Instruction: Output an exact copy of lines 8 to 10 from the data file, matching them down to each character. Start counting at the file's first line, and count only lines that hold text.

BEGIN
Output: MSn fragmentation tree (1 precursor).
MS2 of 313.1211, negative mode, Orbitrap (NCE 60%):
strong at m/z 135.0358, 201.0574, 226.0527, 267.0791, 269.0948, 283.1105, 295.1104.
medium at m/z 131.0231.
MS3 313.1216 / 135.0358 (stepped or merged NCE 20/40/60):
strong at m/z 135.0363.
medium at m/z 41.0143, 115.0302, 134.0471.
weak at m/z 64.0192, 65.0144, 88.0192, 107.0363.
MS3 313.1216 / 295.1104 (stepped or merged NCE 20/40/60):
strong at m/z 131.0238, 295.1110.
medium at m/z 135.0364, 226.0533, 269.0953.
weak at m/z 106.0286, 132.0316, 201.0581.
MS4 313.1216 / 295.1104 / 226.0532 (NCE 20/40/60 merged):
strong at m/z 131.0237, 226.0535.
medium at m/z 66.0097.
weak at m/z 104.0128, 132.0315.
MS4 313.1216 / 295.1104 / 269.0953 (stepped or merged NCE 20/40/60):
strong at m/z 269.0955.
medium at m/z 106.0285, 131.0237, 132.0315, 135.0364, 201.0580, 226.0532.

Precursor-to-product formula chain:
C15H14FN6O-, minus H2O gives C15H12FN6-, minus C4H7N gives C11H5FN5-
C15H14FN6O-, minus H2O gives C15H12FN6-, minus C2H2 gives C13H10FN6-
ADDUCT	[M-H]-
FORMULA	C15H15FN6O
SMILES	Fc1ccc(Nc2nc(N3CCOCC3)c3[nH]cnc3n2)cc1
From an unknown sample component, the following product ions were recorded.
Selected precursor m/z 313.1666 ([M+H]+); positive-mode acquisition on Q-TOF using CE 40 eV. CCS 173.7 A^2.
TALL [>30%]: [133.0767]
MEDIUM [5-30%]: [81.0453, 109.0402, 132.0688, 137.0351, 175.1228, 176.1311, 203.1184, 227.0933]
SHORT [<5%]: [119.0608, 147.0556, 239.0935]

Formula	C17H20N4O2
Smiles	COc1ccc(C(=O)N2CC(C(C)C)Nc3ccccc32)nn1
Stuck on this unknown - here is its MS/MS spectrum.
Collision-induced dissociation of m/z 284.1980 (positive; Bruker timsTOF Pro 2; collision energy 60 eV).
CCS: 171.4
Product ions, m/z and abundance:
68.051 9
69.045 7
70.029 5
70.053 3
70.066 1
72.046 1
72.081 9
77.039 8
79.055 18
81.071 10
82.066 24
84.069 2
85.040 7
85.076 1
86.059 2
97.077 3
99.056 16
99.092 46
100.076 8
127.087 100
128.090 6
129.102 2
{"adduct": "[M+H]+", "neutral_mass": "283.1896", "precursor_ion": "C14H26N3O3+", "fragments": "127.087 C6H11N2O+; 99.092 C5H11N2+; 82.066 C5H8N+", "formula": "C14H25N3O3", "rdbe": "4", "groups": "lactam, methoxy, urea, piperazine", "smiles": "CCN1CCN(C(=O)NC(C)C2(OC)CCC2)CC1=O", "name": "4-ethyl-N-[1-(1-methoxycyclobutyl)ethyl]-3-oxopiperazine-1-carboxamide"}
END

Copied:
weak at m/z 64.0192, 65.0144, 88.0192, 107.0363.
MS3 313.1216 / 295.1104 (stepped or merged NCE 20/40/60):
strong at m/z 131.0238, 295.1110.